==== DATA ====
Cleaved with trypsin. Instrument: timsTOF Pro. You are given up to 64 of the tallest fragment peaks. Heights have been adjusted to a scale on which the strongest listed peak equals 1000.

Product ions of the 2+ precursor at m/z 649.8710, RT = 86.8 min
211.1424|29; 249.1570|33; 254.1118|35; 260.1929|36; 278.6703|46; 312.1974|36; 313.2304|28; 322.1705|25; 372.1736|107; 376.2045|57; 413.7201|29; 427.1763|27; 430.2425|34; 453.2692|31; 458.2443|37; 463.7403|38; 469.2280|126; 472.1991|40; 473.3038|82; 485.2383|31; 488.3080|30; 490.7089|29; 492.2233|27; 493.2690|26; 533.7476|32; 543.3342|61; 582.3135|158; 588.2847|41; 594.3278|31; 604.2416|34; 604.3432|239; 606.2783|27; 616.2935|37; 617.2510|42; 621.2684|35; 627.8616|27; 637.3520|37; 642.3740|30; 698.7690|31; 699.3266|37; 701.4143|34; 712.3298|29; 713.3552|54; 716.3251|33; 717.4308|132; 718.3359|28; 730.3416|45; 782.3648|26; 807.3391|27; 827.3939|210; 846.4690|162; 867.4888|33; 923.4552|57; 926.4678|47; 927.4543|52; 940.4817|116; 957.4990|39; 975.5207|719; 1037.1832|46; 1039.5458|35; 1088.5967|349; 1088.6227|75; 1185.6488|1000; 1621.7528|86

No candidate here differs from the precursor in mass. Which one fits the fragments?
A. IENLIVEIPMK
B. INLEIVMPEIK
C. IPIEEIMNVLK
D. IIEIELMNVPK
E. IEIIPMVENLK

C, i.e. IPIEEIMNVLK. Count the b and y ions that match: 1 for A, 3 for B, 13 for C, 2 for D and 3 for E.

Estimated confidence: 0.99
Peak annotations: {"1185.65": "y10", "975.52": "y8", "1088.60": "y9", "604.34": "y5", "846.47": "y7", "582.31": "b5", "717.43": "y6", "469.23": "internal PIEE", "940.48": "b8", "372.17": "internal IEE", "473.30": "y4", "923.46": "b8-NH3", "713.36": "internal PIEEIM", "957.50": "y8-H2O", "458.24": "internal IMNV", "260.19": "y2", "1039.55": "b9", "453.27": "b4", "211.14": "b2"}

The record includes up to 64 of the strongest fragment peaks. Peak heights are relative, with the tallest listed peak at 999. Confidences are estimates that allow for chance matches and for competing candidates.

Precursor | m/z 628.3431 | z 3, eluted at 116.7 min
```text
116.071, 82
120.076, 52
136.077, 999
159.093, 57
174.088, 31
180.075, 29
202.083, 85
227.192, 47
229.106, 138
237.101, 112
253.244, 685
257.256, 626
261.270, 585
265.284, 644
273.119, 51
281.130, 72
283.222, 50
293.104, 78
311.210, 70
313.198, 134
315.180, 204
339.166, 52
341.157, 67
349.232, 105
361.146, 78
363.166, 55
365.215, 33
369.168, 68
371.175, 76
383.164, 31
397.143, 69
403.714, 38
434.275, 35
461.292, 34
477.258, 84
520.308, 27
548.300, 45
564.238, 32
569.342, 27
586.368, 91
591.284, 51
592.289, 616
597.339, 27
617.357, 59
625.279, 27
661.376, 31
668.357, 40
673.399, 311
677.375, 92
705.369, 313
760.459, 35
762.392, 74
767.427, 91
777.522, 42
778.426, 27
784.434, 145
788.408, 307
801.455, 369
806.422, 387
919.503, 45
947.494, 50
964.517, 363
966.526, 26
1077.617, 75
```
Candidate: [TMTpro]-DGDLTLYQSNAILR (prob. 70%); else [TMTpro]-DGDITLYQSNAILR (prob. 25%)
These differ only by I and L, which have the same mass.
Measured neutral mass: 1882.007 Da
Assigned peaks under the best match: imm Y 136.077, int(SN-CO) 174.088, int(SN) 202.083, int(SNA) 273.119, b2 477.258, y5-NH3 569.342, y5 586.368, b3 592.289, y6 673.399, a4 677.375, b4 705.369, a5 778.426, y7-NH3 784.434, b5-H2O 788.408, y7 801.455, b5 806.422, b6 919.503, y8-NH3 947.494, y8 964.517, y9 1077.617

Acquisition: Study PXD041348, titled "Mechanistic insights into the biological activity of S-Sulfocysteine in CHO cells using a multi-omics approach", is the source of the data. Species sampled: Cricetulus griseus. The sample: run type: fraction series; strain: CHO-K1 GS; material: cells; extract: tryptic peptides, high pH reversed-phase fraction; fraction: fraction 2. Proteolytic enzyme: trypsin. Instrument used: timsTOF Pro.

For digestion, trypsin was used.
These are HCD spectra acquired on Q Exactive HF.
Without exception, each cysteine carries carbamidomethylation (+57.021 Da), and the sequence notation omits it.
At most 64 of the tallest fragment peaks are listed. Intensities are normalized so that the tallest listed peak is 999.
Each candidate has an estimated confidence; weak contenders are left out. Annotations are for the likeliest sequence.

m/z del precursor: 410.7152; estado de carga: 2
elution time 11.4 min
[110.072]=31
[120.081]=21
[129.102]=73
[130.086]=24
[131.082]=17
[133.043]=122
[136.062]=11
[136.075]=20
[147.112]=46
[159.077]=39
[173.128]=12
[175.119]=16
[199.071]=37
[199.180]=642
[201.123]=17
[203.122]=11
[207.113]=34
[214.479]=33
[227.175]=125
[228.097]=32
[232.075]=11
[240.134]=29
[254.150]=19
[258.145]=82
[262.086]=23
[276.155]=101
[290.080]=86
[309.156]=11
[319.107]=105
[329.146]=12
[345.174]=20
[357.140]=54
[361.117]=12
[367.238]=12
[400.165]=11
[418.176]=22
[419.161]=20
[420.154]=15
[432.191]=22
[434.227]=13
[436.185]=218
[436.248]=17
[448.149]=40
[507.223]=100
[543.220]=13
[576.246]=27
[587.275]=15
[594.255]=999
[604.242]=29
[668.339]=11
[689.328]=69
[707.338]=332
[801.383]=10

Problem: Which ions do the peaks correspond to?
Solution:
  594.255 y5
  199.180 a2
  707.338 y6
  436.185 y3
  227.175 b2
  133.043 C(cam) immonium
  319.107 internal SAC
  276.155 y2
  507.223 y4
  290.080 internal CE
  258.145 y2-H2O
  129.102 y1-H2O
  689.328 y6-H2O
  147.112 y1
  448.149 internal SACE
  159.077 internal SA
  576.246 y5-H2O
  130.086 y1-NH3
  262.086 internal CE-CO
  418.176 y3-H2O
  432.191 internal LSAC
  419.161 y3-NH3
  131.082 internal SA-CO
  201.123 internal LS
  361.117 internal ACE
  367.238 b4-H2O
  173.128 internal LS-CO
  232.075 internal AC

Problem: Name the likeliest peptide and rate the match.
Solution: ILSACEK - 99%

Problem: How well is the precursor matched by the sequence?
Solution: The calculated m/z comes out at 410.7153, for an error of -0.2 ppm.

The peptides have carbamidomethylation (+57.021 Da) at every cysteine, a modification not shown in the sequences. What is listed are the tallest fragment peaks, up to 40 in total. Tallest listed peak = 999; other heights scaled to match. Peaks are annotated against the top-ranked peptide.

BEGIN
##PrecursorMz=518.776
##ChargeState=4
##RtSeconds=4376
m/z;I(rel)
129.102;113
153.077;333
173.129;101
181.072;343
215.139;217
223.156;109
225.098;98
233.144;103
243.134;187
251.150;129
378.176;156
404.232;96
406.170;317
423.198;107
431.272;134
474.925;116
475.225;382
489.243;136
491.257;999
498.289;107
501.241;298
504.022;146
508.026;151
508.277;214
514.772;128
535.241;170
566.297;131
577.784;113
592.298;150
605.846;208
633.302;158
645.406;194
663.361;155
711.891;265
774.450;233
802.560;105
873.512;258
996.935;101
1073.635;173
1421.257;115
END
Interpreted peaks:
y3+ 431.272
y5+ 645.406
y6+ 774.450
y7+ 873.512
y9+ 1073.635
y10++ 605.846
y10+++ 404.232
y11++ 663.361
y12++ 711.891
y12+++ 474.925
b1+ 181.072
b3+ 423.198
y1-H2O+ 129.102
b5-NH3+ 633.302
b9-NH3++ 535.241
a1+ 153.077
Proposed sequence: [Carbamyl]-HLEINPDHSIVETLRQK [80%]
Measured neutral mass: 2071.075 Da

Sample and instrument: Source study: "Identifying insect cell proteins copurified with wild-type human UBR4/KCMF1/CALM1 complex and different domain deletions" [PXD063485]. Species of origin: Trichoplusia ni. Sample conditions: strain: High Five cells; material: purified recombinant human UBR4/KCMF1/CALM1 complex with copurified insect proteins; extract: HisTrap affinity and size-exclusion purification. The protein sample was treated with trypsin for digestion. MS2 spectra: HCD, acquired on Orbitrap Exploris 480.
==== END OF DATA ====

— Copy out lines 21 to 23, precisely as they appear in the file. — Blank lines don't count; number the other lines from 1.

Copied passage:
180.075, 29
202.083, 85
227.192, 47